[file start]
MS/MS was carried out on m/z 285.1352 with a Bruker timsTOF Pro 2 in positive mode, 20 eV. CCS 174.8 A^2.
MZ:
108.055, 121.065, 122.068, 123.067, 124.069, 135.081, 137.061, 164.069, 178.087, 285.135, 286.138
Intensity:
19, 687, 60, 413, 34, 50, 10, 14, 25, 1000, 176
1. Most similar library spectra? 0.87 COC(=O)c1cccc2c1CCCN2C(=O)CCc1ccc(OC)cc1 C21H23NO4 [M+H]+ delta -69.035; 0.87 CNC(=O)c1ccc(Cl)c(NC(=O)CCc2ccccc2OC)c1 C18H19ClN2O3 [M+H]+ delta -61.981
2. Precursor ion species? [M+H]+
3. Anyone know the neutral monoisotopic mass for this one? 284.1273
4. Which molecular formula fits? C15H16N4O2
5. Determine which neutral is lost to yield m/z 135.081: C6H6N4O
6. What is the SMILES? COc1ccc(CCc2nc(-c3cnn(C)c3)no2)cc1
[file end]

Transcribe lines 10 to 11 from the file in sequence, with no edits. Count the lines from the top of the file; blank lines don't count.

5. Determine which neutral is lost to yield m/z 135.081: C6H6N4O
6. What is the SMILES? COc1ccc(CCc2nc(-c3cnn(C)c3)no2)cc1